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Wine Guide by Food

Tips and Tricks For Serving Wine

Whether it is knowing what temperature to serve a bottle of wine at or how to open a bottle of Champagne, below are a few tips and tricks to consider when serving wine.

Serving Temperature

A wine however good it may be can be totally destroyed if it is not served at the right temperature. Served too cold, the aromas and flavours of a White, Rosé or Champagne will be completely absent and the wine will taste hard and short in the aftertaste. To truly appreciate them, it is best to serve such wines between 8°c and 10°c. In the case of a great White wine (i.e. from Burgundy, California etc) they will show their best at 14°c.

Red wines depending on their style are served at different temperatures. Young red wines that are fruity, fresh and soft with very little tannins (i.e. Beaujolais, Loire reds) are best served at around 12°c to keep their natural freshness. Other reds are best served between 16°c (i.e. Burgundy reds, Rhône reds) and 18°c (i.e. Bordeaux). Red wines that are served too warm (above 20°c) will become very unpleasant, heavy and alcoholic, ultimately losing their character.

It is important to remember the fridge is too cold for all White and Rosé or Champagne and Sparkling wines. Take the bottles out of the fridge for 20 to 30 minutes and leave them in the room where they are to be enjoyed before offering to your guests.

Order of Service

  •  Dry white wines should be served before red wines.
  •  Light wines should be served before full bodied ones.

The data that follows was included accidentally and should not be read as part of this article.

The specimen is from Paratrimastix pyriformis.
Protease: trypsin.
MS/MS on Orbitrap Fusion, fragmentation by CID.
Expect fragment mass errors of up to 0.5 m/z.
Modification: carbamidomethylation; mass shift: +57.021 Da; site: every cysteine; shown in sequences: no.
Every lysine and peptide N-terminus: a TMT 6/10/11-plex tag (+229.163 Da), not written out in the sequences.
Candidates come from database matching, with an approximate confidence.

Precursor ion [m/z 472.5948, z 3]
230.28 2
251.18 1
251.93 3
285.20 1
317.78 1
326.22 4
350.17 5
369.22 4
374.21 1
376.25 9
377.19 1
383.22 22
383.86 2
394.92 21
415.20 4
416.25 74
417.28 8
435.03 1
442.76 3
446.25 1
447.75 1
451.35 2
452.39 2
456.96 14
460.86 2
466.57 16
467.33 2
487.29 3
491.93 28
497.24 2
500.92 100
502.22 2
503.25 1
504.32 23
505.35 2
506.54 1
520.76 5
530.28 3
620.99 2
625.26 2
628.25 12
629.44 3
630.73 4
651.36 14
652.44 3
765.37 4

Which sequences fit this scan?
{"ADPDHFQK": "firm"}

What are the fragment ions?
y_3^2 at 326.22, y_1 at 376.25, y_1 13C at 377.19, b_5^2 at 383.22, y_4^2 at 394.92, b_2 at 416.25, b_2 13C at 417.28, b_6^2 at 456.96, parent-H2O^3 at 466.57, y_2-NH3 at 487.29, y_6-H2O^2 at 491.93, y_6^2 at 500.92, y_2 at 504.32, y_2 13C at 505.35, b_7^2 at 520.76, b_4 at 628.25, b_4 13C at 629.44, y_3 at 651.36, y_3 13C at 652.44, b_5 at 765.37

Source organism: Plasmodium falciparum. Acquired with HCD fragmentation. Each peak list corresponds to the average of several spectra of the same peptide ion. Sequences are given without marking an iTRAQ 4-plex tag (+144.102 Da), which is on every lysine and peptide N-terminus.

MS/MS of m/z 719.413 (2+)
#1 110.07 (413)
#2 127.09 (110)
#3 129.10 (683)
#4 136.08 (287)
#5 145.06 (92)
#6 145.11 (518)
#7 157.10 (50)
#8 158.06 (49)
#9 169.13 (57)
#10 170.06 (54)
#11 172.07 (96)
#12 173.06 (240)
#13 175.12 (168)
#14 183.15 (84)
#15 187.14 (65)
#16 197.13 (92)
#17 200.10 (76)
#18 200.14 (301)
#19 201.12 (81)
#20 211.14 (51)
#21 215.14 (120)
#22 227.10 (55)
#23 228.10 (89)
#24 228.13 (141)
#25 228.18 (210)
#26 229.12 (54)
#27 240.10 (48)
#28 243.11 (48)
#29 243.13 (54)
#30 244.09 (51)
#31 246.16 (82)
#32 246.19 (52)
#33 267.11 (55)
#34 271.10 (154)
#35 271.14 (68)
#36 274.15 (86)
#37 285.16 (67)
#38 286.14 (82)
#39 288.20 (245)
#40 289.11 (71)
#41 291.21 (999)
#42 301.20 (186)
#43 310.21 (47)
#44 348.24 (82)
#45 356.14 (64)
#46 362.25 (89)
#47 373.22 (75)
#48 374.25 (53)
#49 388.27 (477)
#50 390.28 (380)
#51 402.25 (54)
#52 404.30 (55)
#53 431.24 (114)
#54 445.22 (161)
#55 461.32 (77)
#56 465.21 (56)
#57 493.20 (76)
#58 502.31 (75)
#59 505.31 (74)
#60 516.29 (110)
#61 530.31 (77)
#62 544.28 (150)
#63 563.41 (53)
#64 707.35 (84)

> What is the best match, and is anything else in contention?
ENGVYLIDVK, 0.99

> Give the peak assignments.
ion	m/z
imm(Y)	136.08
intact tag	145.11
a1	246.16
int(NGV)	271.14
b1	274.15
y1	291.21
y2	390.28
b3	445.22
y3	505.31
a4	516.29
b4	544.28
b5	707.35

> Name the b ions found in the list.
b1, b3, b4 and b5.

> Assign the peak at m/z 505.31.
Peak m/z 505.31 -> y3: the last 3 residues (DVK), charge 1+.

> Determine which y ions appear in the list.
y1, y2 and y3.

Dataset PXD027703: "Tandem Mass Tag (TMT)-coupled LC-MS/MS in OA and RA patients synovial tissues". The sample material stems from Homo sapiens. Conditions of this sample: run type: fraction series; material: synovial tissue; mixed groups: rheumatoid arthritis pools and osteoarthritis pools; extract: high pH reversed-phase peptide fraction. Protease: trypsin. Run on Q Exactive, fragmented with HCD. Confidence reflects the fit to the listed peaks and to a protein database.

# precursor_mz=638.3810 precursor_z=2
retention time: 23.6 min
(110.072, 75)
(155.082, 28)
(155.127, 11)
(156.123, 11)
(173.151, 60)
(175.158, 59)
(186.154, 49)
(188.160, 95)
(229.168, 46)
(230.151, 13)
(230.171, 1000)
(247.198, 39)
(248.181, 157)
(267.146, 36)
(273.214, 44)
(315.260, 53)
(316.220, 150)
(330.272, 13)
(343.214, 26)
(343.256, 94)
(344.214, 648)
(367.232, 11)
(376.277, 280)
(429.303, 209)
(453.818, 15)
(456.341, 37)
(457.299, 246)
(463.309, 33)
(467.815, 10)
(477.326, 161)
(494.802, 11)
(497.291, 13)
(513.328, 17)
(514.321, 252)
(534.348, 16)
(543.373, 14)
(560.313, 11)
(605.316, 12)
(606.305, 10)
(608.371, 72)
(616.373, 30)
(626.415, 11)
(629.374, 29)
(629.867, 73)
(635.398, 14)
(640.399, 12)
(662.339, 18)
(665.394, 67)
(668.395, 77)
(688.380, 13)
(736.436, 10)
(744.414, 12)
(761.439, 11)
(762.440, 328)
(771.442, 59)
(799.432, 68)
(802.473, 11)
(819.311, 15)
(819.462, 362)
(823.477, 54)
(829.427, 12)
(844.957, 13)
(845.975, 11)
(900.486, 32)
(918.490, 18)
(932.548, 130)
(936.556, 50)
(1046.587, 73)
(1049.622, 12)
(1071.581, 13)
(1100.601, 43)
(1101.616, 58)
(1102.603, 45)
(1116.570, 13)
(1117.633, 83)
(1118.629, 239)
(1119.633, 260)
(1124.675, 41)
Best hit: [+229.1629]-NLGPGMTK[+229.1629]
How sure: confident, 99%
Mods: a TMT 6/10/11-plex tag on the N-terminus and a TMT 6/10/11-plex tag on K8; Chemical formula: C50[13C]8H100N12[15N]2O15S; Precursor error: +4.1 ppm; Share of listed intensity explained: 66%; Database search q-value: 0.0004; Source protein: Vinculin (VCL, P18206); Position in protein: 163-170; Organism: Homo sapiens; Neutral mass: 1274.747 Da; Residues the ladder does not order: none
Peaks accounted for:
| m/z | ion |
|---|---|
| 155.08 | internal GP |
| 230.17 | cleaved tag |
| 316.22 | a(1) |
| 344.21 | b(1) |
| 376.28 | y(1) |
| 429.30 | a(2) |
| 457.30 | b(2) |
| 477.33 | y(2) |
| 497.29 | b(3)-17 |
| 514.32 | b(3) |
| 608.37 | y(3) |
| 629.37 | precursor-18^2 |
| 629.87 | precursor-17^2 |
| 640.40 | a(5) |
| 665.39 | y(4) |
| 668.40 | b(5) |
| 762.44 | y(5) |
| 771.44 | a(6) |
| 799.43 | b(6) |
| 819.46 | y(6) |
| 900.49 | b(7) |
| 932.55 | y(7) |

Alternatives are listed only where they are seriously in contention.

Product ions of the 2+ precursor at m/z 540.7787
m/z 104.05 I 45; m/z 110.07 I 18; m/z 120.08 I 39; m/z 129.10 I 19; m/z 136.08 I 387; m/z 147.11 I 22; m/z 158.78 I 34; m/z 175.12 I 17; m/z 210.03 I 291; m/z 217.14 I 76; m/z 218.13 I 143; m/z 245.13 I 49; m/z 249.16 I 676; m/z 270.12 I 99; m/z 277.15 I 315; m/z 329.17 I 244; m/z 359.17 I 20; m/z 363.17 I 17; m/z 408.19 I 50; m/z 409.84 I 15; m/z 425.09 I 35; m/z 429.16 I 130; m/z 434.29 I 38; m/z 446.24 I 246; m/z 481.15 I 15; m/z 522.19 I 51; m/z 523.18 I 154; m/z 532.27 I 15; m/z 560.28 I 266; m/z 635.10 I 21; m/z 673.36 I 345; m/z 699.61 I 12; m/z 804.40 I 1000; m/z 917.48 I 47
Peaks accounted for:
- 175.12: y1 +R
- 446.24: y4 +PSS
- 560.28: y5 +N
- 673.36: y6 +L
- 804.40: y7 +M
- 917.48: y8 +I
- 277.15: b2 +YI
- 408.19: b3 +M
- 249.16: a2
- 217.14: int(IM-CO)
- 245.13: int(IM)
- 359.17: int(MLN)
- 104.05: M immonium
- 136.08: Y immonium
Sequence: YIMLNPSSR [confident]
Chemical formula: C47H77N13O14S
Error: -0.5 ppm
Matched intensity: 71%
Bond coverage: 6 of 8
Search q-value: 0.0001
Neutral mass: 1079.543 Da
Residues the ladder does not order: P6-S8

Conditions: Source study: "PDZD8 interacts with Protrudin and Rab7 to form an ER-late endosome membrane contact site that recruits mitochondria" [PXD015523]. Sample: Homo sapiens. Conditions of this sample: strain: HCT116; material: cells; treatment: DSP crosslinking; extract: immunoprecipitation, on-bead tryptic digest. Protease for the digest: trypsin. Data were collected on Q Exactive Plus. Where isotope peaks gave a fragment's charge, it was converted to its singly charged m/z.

•  Sweet wines are served at the end of the meal, with very few exceptions (ie Foie Gras with Sauternes)
  •  Young wines are served before old ones, except in the case of a very old vintage


Decanting has always been associated with the opening of excellent and great older wines. To do so, leave your bottle standing up the night before and the next day pour slowly into a decanter. In order to leave the natural sediment, that forms through ageing, at the bottom of the bottle, very old wines only require decanting just before serving as they are very fragile and prone to rapid oxidation.

However decanting should not only be reserved for older wines. We strongly recommend that you decant all wines – White, Rosé, Red and even Sparkling & Champagne. Decanting slowly means that you are exposing all of the wine to air. This will open their aromas and flavours, which will make a noticeable and amazing difference. As for the Sparkling wines and Champagnes, you will not lose the fizz as the bubbles will reappear in your glass when you pour from the decanter.

Opening a Bottle of Champagne or Sparkling Wine

It is important to remember that there is a considerable pressure in a bottle of Champagne or Sparkling wine. Chilling to the correct temperature can help reduce this. Even when the wine is chilled it is possible for the cork to spring violently from the bottle. To open a bottle of Champagne or Sparkling wine safely you must:

  • Remove the foil and then the wire muzzle.
  • Hold the cork in place by hand from the moment the wire is removed
  • Tilt the bottle at an angle of about 30°, gripping the cork, using your other hand to grip the base of the bottle.
  • Turn the bottle, not the cork.
  • Hold the cork steady and ease it slowly out of the bottle.

The Most Important and Final `Golden` Rule!

Always remember the bottle of wine that you are drinking must never make you regret the one that you had before!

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